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Ann Clin Transl Neurol. 2015 Dec 5;3(1):21-6. doi: 10.1002/acn3.268. eCollection 2016 Jan.

Ipsilateral deficits of dopaminergic neurotransmission in Parkinson's disease.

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1
Division of Clinical Neurosciences University of Turku and Turku University Hospital Turku Finland; Turku PET Centre University of Turku and Turku University Hospital Turku Finland.

Abstract

OBJECTIVE:

The nigral lesion and the resulting contralateral motor signs of Parkinson's disease (PD) are remarkably asymmetric. This study investigated the prevalence of patients with "wrong-sided" lesions, that is, patients with symptoms on the side ipsilateral to the predominant dopaminergic nigrostriatal deficit.

METHODS:

The analyzed sample included 434 early unmedicated PD patients from the Parkinson's Progression Markers Initiative database. Asymmetry indices of motor function and putamen [(123)I]FP-CIT SPECT were calculated from the screening visit data.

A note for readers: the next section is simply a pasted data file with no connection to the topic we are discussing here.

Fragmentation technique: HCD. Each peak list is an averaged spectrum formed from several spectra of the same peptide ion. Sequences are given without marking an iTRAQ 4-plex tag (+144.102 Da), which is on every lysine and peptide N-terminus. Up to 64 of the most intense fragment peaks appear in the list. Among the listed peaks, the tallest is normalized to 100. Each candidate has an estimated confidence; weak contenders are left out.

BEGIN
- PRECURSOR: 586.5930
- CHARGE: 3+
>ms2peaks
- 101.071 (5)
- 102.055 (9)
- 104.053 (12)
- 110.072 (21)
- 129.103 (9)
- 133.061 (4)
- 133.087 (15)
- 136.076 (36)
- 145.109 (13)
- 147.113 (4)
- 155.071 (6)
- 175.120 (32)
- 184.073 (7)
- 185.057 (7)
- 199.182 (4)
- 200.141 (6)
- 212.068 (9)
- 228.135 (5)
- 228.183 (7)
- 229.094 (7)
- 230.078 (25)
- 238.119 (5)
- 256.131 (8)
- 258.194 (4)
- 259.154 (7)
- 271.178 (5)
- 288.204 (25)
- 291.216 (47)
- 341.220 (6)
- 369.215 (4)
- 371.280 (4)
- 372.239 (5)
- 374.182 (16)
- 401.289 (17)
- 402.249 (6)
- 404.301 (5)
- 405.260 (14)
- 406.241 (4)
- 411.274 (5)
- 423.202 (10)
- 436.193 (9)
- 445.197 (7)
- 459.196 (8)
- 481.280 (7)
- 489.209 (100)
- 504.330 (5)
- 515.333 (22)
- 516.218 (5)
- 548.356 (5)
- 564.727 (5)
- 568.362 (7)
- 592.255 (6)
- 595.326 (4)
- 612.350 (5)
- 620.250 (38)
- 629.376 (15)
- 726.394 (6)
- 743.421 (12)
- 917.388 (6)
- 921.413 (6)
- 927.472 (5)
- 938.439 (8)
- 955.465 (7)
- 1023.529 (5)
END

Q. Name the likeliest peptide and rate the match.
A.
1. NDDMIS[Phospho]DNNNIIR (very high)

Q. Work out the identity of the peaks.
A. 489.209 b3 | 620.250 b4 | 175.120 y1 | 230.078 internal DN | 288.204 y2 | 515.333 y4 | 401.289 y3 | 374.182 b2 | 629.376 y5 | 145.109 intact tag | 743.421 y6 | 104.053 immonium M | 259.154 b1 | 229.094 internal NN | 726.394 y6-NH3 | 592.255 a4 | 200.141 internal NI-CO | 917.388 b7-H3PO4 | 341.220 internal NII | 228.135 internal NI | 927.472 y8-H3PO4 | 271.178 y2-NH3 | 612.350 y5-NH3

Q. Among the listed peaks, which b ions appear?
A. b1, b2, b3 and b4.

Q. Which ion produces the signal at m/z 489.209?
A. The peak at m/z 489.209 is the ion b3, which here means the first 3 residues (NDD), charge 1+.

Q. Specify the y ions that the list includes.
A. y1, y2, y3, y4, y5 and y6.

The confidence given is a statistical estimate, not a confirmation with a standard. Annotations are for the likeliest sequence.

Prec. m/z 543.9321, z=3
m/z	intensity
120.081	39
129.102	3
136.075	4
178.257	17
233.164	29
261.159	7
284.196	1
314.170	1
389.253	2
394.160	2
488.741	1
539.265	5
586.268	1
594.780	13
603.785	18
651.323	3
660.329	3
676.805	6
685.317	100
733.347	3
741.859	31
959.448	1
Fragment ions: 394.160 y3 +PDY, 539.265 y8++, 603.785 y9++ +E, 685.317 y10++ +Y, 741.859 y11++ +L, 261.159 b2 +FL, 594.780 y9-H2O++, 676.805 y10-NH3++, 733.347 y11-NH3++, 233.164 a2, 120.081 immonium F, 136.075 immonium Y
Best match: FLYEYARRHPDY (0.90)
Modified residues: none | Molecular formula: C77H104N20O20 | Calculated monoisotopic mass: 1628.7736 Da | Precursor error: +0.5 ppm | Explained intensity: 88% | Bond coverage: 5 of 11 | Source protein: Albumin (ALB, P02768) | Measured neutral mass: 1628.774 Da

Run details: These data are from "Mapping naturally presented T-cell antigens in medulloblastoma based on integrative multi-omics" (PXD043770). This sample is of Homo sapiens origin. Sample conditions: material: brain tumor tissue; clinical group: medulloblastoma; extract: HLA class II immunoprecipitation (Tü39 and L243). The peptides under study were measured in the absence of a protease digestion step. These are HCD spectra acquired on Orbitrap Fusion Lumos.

RESULTS:

Ipsilateral deficits were unexpectedly common even when only patients with clear motor and dopaminergic asymmetries were included in the analysis (8.1%, n = 24/295). When patients with any asymmetry were included in the analysis, the prevalence of ipsilateral deficits was 15.4% (n = 65/423). Wrong-sided symptoms were not associated with the PD motor subtype. However, the dataset was heavily biased toward tremor-dominant patients (85% of patients). Right-handed PD patients had predominantly right-sided motor symptoms and left-sided dopamine defects, whereas the effect was opposite in left-handed patients (P = 0.005 and 0.028, respectively).

INTERPRETATION:

The results indicate that the side of the predominant motor symptoms and the corresponding side of the dopaminergic defects in PD are not random, but are directed by brain lateralization. Importantly, the traditional pathogenetic model of nigral degeneration causing primarily contralateral motor symptoms may be inadequate in many patients.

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